What is your favourite explanation?

2012-01-18 00:00

FROM Darwinian evolution to the idea that personality is largely shaped by chance, the favourite theories of the world’s most eminent thinkers are as eclectic as science itself.

Every January, John Brockman, the impresario and literary agent who presides over the online salon Edge.org, asks his circle of scientists, digerati and humanities scholars to tackle one question. This year, he posed the open-ended question “what is your favourite deep, elegant or beautiful explanation?”

• Several of the nearly 200 scholars nominated what are arguably the two most powerful scientific theories ever developed. “Darwin’s natural selection wins hands down,” argues Professer Richard Dawkins, emeritus professor at Oxford University. “Never … were so many facts explained by assuming so few,” he says of the theory that encompasses everything about life, based on the idea of natural selection operating on random genetic mutations. 

Einstein’s theory of relativity, which explains gravity as the curvature of space, gets a few nods. As theoretical physicist Steve Giddings of the University of California, Santa Barbara, writes: “This central idea has shaped our ideas of modern cosmology [and] given us the image of the expanding universe.”

Terrence Sejnowski, a computational neuroscientist at the Salk Institute, extols the discovery that the conscious, deliberative mind is not the author of important decisions. Instead, he writes, “an ancient brain system called the basal ganglia, brain circuits that consciousness cannot access”, pulls the strings. Running on dopamine, they predict how rewarding a choice will be. Only later do people construct an explanation of their choices, he said, convincing themselves incorrectly that volition and logic were responsible.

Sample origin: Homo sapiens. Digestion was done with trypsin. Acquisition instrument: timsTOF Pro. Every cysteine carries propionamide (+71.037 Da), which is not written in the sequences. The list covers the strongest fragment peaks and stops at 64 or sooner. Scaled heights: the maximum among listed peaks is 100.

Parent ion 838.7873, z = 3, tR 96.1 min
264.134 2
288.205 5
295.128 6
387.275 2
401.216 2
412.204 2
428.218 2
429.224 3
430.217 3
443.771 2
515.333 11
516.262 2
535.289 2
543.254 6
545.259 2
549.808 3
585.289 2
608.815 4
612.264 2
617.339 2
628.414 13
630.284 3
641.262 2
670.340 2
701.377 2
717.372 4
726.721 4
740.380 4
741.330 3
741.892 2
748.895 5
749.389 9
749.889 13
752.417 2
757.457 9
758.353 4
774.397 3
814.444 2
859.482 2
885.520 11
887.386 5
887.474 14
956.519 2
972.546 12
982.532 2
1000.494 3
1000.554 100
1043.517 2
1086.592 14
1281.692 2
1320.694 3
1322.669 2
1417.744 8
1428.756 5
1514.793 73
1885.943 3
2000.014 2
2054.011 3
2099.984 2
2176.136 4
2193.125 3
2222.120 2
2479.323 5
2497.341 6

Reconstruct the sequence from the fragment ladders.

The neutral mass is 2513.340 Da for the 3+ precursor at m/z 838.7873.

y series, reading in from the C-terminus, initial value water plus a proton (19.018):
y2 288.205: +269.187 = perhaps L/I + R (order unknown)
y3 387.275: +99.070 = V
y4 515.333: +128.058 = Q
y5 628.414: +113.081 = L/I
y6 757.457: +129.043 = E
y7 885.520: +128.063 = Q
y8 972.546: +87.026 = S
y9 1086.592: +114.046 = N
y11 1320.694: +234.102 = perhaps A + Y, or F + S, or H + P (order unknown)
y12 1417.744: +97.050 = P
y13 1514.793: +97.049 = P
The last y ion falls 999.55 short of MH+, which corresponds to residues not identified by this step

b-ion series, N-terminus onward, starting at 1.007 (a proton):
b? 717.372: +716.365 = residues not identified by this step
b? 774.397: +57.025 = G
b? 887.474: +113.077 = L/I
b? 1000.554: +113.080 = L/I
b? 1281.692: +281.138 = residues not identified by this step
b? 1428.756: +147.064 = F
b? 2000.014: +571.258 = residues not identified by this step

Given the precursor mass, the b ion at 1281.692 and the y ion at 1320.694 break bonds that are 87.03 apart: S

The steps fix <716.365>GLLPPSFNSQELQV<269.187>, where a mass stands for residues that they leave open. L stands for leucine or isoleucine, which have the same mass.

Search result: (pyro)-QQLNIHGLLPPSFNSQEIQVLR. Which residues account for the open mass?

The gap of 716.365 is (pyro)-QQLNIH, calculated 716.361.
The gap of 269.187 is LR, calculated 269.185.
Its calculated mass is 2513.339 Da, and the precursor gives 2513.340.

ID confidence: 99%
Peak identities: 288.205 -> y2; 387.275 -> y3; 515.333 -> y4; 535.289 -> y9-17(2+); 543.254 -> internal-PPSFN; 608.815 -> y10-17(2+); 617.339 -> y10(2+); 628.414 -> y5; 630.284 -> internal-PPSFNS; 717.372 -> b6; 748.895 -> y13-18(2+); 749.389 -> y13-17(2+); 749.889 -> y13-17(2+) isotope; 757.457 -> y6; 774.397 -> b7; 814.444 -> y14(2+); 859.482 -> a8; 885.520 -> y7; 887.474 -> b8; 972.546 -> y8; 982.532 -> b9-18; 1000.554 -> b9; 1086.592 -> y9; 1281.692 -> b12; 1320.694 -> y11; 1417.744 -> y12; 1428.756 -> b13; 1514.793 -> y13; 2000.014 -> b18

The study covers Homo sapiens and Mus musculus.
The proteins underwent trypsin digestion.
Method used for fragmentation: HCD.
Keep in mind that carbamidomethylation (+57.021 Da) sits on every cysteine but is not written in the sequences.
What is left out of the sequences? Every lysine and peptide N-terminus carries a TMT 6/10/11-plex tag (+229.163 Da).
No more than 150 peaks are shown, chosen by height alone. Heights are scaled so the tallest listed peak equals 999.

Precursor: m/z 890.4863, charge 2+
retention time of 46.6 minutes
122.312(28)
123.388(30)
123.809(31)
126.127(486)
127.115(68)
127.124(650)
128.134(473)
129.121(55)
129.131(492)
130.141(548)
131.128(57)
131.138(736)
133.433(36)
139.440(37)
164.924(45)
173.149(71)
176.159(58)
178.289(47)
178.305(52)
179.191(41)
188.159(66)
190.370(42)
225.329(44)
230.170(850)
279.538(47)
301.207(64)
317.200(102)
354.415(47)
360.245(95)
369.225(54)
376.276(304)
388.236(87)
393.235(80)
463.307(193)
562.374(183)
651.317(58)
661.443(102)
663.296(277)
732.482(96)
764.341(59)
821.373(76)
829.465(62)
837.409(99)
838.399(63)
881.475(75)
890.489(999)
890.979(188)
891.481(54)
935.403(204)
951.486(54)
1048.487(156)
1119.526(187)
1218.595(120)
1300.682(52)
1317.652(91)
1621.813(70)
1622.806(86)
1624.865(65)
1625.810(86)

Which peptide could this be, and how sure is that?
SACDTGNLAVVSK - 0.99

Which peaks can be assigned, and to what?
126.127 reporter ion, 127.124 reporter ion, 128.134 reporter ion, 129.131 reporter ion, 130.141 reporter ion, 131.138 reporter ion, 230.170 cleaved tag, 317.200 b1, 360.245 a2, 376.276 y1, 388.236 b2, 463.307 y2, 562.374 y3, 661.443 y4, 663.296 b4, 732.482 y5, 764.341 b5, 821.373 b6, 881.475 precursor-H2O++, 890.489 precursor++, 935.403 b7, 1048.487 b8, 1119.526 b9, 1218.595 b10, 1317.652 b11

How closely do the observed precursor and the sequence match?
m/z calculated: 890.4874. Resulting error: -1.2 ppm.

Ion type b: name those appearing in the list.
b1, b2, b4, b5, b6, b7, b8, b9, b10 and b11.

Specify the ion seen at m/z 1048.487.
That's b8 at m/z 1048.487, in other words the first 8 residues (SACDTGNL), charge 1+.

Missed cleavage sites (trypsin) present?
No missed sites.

To neuroscientist Robert Sapolsky of Stanford University, the most beautiful idea is emergence, in which complex phenomena magically come into being from extremely simple components. For instance, a human being arises from a few thousand genes. The intelligence of an ant colony emerges from the seemingly senseless behaviour of thousands of individual ants.

Stephen Kosslyn, director of the Centre for Advanced Study in the Behavioural Sciences at Stanford, is most impressed by Pavlovian conditioning, in which a neutral stimulus comes to be associated with a reward producing a response. That much is familiar. Less well known is that Pavlovian conditioning might account for placebo effects. After people have used analgesics such as ibuprofen or aspirin many times, the drugs begin to have effects before their active ingredients kick in.

Science theories that explain puzzling human behaviour or the inner workings of the universe were also favourites of the Edge contributors.

• Psychologist Alison Gopnik of the University of California, Berkeley, is partial to one that accounts for why teenagers are so restless, reckless and emotional. Two brain systems, an emotional motivational system and a cognitive control system, have fallen out of sync, she says.

• Neurobiologist Sam Barondes of the University of California, nominates the idea that personality is largely shaped by chance. One serendipitous force is which parental genes happen to be in the egg and sperm that produced the child.

• Timothy Wilson nominates the idea that “people become what they do”. While people’s behaviour arises from their character “the reverse also holds,” says the University of Virginia psychologist. If we return a lost wallet, our assessment of how honest we are rises through what he calls “self-inference”.

• Psychologist David Myers of Hope College says “group polarisation” explains how interacting with others tends to amplify people’s initial views. In particular, discussing issues with like-minded peers pushes people toward extremes.

• Martin Rees, professor of cosmology and astrophysics at the University of Cambridge, nominates the concept that what we consider the universe “could be hugely more extensive” than what astronomers observe. If true, the known cosmos may instead “be a tiny part of the aftermath of ‘our’ big bang, which is itself just one bang among a perhaps-infinite ensemble”, Rees writes. — Reuters.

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